“If It’s Fast, Play It. Don’t Worry About Any System” – Brian O’Driscoll On Ireland’s Need To Play Heads-Up Rugby

Heads-up rugby.

Rugby more often than not is a game of chess. It’s all about tactics, game plans, structures, set-pieces and so on. But the ability to look up and play “heads-up rugby” so to speak is what separates a good player from a great player.

Most of us can take orders and do what we’re told quite easily. When you’re handed an instruction and you’re told to stick to that, it’s not rocket science. Do what you’re told, listen to your coach and play your individual role. At the end of the day, you’re just one piece on the board.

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Irish Rugby has reaped the rewards of a rigid structure and game plan in recent years but the game evolves and while it’s important to not get frustrated with your overall plan to defeat a team, there are times when you need to just play what’s in front of you and take some chances.

Former Ireland, Leinster and Lions centre Brian O’Driscoll was one of the best in the world at that in his day. If it was on, you could be damn sure O’Driscoll was going for it. And more often than not it paid off for him. And that’s why he’s considered as one of best to have ever played the sport.

But in order to get those opportunities, you have to win the collision zone. Win that and you’ve got quick ruck ball and as we all know – that’s worth its weight in gold, providing you utilise it when opportunity comes knocking,

“We’ll know an awful lot more over the next two weeks what way Ireland want to play,” O’Driscoll said when asked about Ireland evolving their game and playing more heads-up rugby.

“But for them to get to show that they’ve got to continue to be collision winners. I talk about it nearly every week when I’m talking about rugby, it becomes such a simple game.

“When you win tackles, when you win that collision zone – if you don’t win that, the knock-on effect is the ruck is messy, you’ve to put more bodies into It, it’s slower and the defensive line sets and you’ve got less bodies to play against and you’ve to kick it.

“Or you’ve got this rush defence on you. If you get accurate and you can win that collision, you can clear-out quickly and you can make it a two-second ruck and the game just evolves in front of you.

“And that’s what kills me – guys trying to set-up, scrum-halves, in particular, trying to wait for the cavalry to get around the corner and set-up because they’re trying to get back into their system.

“If it’s fast, play it. Don’t worry about any system because the defence is not set either and you have the ability to play what you see. 

“Turning a three-second ruck into six because I want some numbers… just take it and run across the field yourself and wait for someone to run a line off you. Because someone is going to make a bad decision in that defence if they’re a bit disorganised too.”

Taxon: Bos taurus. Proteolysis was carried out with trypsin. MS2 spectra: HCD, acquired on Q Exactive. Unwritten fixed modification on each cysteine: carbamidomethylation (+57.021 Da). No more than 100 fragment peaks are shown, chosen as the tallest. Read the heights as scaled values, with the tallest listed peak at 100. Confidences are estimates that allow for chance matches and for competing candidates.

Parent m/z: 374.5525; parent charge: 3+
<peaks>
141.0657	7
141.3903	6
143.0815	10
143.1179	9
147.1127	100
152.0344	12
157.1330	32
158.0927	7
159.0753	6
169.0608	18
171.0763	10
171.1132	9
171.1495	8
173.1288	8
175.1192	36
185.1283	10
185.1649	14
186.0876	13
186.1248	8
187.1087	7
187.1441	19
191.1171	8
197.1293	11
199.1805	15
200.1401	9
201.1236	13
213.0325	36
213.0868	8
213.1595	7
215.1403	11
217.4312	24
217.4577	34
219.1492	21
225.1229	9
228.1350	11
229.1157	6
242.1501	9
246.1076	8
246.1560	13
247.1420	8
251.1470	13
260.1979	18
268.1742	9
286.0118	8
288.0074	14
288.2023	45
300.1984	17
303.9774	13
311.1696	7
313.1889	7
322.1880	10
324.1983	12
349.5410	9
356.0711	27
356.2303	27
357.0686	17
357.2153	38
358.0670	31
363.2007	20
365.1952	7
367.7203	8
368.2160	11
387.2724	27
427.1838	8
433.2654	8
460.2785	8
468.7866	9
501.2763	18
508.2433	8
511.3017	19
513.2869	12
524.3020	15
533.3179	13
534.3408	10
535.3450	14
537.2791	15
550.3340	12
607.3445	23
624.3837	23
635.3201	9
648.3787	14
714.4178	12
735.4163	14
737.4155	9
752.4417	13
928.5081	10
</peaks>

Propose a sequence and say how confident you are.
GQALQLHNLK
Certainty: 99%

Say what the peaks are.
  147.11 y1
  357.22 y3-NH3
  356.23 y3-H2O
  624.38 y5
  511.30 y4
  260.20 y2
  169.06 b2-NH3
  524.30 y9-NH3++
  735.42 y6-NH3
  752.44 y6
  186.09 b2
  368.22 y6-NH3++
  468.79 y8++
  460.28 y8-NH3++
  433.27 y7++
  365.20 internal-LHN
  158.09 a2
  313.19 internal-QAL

O’Driscoll highlighted Juan Imhoff’s try for Racing at the weekend as a perfect example of playing what’s in front of you and not waiting for the cavalry to arrive. Something Ireland haven’t really shown in recent months.

“Imhoff, his try in the Champions Cup final,” O’Driscoll added.

“He’s in at scrumhalf and he just ran for a couple of seconds and eyeballed, was it Jonny Hill that made a bad decision and shot out of the line? There you go. It doesn’t matter what number jersey you have on you.

“If it’s there to be played, play. Because particularly tight-forwards might feel a bit vulnerable against an outside back. They want the security of close contact and to be set nice and early. If they’re left out on their own or left to defend with a bit of space, jeez there’s no better opportunity to try and get in behind or to pile pressure on them.

“It’s what we’re looking for. They’re [forwards] looking for mismatches of running over us [backs], we’re looking for mismatches of trying to isolate them in the wider channels.”

You can take a look at that try from Imhoff above to see what O’Driscoll is talking about.

The full interview with O’Driscoll where he talks about Conor Murray and his passing, the best centre he’s ever come up against and the power game debate among other things is available now on Episode 10 of the Up and Under Podcast.

Guinness teamed up with Sene Naoupu and Brian O’Driscoll to announce a partnership with Canterbury, Intersport Elverys, and the IRFU in support of the sale of the newly-released Irish Women’s Rugby team jerseys across its retail sites; the Guinness Webstore and Guinness Open Gate Brewery from 21 October while stocks last. 

Ireland will resume their Six Nations campaign when they welcome Italy to Energia Park on Saturday, 24th October at 18:30 and will conclude their campaign away to France in Le Stadium (Nord Lille Metropole) on Sunday, 1st November at 13:30. While there is disappointment among fans, for whom there was a greater demand than ever for tickets, people can still show their support for the Ireland Women’s Rugby team by watching their remaining two games on RTÉ.

Sene Naoupu, a strong promoter of equality in the Women’s game who joined Guinness to announce this new partnership said;

“In order to grow women’s sport, visibility is key. As a current player, myself and my teammates see the importance of this, be it increased media coverage, showing our games on RTÉ or as Guinness is doing, giving fans the opportunity to show their allegiance and feel closer to the women’s rugby team, by proudly wearing our jerseys.

“These steps to ensure the women’s game is seen has a hugely positive impact on all of us players, giving us an extra boost of support when we need it most and it has the knock on effect of encouraging higher attendance at matches, when possible and increased uptake of the game amongst women throughout the country. It’s wonderful to have the continued support of Guinness, who is a firm advocate for equality in the women’s game.”